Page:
Temsüla Ao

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Temsüla Ao
Temsüla Ao during New Delhi World Book Fair in 2010
Temsüla Ao during New Delhi World Book Fair in 2010
Born1945 (age 75–76)
Jorhat, Bengal Presidency, British India (Present-day Jorhat, Assam, India)
  • Poet
  • ethnographer
Notable worksLaburnum For My Head, These Hills Called Home: Stories From A War Zone
Notable awardsPadma Shri (2007)
Sahitya Akademi Award (2013)[1]

Temsüla Ao (born October 1945) is an Indian poet, short story writer and ethnographer. She is a retired Professor of English at North Eastern Hill University (NEHU), where she taught since 1975.[2] She served as the Director of North East Zone Cultural Centre, Dimapur between 1992 and 1997 on deputation from NEHU.[2]

In 2013, she received the Sahitya Akademi Award for her short story collection, Laburnum for My Head.[3]


Temsüla Ao was born in October 1945 at Jorhat, Assam[2] and matriculated from at Ridgeway Girls' High School, Golaghat. She received her B.A with Distinction from Fazl Ali College, Mokokchung, Nagaland, and M.A in English from Gauhati University, Assam. From English and Foreign Languages University, Hyderabad, she received her Post Graduate Diploma in the Teaching of English and PhD from NEHU. From 1992 to 1997 she served as Director, North East Zone Cultural Centre, Dimapur on Deputation from NEHU, and was a Fulbright Fellow at the University of Minnesota 1985–86.[4][5][better source needed]

She received the honorary Padma Shri Award in 2007. She is the recipient of the Governor's Gold Medal 2009 from the government of Meghalaya. She is widely respected as one of the major literary voices in English to emerge from Northeast India along with Mitra Phukan and Mamang Dai.

Her works have been translated into German, French, Assamese, Bengali and Hindi.[6]



She has published five poetic works.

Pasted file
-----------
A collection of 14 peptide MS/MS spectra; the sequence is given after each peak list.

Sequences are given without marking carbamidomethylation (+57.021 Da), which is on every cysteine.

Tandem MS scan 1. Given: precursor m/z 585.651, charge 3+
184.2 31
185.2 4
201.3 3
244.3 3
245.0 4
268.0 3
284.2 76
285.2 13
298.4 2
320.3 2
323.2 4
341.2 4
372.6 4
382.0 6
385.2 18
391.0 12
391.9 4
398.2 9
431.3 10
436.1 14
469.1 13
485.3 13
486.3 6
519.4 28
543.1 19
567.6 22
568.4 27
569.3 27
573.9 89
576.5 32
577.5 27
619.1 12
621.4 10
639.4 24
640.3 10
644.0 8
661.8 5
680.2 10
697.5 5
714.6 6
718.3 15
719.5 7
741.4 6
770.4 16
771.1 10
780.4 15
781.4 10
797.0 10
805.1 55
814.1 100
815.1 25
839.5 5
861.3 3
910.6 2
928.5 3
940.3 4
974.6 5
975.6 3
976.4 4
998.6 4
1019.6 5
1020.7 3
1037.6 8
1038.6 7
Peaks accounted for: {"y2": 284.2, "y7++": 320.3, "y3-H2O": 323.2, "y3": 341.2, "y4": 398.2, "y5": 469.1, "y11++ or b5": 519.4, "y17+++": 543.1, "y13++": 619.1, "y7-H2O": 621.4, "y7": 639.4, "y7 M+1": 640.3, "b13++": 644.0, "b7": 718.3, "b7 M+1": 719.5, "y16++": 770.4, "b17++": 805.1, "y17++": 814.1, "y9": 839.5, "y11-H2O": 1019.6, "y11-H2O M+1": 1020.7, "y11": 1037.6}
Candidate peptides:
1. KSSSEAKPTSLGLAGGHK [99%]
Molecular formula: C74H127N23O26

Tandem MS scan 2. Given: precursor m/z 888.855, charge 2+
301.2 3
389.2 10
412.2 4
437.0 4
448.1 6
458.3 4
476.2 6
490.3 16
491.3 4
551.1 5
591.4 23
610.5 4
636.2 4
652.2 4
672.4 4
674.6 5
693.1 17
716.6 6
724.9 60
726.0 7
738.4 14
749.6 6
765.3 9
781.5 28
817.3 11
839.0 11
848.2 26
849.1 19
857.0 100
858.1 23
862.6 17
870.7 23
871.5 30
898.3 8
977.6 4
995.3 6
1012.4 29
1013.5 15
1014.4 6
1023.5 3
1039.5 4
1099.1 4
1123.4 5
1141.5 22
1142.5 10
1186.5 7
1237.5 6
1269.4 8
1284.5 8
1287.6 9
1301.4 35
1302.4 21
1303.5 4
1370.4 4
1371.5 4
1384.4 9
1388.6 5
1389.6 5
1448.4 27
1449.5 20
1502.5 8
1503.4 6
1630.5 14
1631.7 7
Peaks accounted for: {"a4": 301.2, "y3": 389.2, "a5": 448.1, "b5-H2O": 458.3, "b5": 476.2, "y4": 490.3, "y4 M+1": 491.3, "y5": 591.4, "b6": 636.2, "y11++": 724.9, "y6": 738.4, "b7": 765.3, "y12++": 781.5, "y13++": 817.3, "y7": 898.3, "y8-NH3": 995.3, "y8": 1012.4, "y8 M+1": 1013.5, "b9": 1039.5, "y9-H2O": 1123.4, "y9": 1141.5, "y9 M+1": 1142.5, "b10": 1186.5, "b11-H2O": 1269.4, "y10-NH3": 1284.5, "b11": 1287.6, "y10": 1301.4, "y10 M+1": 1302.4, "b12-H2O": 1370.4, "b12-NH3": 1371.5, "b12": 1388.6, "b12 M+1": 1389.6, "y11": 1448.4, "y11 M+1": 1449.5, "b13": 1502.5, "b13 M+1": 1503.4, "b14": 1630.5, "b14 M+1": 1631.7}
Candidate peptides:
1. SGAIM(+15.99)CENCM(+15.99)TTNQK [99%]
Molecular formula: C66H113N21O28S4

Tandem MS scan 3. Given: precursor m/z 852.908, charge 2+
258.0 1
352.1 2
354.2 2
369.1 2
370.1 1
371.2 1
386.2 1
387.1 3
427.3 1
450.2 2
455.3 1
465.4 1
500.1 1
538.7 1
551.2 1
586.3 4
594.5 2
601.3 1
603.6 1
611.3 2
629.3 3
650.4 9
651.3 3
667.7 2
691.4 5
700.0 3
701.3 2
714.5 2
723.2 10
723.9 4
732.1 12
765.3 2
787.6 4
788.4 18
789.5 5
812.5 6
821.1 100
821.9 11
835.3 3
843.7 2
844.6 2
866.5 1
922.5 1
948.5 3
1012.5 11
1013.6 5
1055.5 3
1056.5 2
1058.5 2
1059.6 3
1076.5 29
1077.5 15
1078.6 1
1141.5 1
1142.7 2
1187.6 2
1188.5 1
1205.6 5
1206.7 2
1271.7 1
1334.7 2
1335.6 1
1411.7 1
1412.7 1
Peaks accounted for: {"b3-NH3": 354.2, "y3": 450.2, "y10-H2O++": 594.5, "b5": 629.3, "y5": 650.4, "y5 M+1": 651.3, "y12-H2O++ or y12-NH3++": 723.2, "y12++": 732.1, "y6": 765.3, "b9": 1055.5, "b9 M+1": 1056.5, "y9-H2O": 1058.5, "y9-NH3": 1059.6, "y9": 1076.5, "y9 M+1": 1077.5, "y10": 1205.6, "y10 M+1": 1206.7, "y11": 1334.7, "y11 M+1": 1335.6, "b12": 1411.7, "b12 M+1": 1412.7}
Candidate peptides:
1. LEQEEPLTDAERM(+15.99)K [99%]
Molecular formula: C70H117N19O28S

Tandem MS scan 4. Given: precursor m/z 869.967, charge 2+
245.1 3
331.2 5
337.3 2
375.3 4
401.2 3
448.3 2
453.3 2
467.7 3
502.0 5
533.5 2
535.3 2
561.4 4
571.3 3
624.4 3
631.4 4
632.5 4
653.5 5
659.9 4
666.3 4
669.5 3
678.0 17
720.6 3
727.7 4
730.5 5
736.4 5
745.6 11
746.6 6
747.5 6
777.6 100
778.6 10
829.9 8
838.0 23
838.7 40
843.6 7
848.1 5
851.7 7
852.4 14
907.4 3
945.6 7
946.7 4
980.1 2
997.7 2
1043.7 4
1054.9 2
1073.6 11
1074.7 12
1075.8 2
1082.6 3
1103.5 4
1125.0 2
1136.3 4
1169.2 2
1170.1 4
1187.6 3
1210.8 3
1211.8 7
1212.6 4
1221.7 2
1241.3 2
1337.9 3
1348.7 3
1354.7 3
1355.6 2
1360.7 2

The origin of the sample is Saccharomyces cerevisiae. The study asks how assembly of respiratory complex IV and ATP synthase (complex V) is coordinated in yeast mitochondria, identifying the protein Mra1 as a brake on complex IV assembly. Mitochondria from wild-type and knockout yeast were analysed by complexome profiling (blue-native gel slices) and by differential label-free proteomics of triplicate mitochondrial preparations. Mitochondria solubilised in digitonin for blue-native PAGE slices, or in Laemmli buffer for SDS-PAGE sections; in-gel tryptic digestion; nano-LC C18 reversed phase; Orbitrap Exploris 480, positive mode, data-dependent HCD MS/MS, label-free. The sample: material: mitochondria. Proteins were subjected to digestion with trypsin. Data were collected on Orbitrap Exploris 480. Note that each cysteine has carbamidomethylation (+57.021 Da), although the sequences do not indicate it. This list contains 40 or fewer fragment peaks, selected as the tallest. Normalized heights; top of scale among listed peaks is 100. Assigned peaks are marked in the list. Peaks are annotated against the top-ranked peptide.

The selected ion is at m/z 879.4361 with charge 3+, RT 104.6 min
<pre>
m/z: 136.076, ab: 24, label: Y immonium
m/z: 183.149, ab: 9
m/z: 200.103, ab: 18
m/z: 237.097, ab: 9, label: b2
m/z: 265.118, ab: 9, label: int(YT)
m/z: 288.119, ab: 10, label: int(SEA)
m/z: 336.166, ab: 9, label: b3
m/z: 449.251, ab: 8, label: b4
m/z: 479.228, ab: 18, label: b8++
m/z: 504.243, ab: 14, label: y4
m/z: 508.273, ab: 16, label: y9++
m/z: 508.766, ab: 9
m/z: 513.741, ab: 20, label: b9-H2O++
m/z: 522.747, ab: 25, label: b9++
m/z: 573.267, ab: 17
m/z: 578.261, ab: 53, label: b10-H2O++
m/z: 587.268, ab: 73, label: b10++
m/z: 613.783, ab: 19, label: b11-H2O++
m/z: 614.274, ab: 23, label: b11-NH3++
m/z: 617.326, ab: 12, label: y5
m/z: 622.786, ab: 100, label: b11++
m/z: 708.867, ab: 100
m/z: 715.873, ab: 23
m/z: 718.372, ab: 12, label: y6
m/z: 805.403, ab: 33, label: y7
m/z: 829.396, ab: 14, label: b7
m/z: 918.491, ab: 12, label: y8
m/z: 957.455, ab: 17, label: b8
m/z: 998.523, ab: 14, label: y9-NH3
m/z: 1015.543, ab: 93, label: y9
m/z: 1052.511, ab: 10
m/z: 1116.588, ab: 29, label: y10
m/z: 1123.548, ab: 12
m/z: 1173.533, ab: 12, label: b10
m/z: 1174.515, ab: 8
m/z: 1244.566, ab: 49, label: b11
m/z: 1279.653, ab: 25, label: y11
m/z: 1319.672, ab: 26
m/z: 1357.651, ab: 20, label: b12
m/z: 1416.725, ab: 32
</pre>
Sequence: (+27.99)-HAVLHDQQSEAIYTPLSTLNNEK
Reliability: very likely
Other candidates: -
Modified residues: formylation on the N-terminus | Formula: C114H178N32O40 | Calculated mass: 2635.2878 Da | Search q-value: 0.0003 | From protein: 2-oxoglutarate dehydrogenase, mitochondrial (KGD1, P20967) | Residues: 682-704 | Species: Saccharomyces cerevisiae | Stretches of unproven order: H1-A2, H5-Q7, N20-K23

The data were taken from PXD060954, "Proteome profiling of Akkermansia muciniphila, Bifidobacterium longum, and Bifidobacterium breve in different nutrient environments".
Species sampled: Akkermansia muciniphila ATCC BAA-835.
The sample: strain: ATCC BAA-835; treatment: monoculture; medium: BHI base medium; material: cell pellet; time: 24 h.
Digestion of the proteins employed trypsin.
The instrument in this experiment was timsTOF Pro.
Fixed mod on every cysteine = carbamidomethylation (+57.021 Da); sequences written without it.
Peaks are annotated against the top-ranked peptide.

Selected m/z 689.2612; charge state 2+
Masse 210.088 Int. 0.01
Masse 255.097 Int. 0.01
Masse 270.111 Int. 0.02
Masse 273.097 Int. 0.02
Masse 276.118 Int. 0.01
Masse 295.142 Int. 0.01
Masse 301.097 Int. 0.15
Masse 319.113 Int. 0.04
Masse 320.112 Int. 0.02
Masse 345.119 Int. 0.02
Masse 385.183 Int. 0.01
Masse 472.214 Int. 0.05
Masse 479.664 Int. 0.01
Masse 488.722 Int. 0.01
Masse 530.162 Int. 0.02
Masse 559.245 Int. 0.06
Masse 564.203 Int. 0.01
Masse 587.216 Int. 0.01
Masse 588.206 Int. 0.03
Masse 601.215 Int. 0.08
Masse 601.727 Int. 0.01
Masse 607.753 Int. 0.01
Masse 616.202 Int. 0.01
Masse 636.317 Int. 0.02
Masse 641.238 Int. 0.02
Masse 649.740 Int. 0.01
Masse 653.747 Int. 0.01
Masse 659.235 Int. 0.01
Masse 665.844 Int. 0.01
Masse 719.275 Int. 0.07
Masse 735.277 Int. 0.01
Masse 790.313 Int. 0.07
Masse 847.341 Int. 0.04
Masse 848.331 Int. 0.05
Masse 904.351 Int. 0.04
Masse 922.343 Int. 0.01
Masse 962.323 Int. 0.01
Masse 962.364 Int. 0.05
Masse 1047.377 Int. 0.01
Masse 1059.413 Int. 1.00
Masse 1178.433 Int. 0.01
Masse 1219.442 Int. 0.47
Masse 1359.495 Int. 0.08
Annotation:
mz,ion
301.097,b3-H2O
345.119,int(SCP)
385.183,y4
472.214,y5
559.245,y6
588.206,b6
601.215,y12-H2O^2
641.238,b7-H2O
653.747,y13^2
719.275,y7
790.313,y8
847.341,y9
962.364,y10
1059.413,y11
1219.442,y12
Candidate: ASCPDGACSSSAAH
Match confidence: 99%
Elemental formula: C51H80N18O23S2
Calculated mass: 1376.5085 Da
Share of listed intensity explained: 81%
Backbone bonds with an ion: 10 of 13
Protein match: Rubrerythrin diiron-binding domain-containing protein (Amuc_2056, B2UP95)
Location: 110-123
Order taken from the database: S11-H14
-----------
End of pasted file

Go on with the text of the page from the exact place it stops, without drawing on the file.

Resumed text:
• Songs that Tell (1988),
  • Songs that Try to Say (1992),
  • Songs of Many Moods (1995),
  • Songs from Here and There (2003),
  • Songs From The Other Life (2007).[1]

Her first two poetry collections were published from Writers Workshop, Kolkata. The third poetry collection was published by Kohima Sahitya Sabha and the fourth was published by North Eastern Hill University and the last one was by Grasswork Books, Pune.


When she was in the University of Minnesota as a Fulbright fellow, she came in contact with the Native Americans. She learned about their culture, heritage and especially their oral tradition. This exposure inspired her to record the oral tradition of her own community, Ao Naga. After returning from the University of Minnesota, she worked on the oral tradition for about twelve years. She collected the myths, folktales, folklore, rituals, law, custom, belief system. This ethnographic work was published in 1999 as the Ao-Naga oral tradition from Bhasha Publications, Baroda. This book is the most authentic document about the Ao-Naga community.

Short story[edit]

Temsüla Ao has published two short story collections. These Hills Called Home: Stories from the War Zone, Zubaan and Laburnum for my Head, Penguin India (2009).[1] The former short story collection consists of ten short stories and deals with insurgency in Nagaland fired by right to self-determination of the Naga people.

Literary criticism[edit]

She published a book of literary criticism Henry James' Quest for an Ideal Heroine. It was published in 1989 from Writers Workshop.

Online works[edit]


  • Laburnum for My Head (Penguin, 2009)
  • These Hills Called Home: Stories From A War Zone(Zubaan/Penguin)
  • Ao-Naga Oral Tradition (2000)


See also[edit]


  1. ^ a b c "Temsula Ao". Penguin India. Retrieved 14 April 2021.
  2. ^ a b c "Temsüla Ao talks about her life, books and society". The Thumb print. 2 March 2017. Retrieved 14 April 2021.
  3. ^ "Poets dominate Sahitya Akademi Awards 2013". Sahitya Akademi. 18 December 2013. Retrieved 18 December 2013.
  4. ^ "WomensWriting.com is available at DomainMarket.com". WomensWriting.com is available at DomainMarket.com. Archived from the original on 18 September 2012. Retrieved 7 February 2020.
  5. ^ "Temsüla Ao". Edubilla.com. Retrieved 7 February 2020.
  6. ^ "Five artistes to receive Governor's Award 2009". Archived from the original on 14 July 2011. Retrieved 7 February 2020.
  7. ^ "Padma Awards" (PDF). Ministry of Home Affairs, Government of India. 2015. Retrieved 21 July 2015.

External links[edit]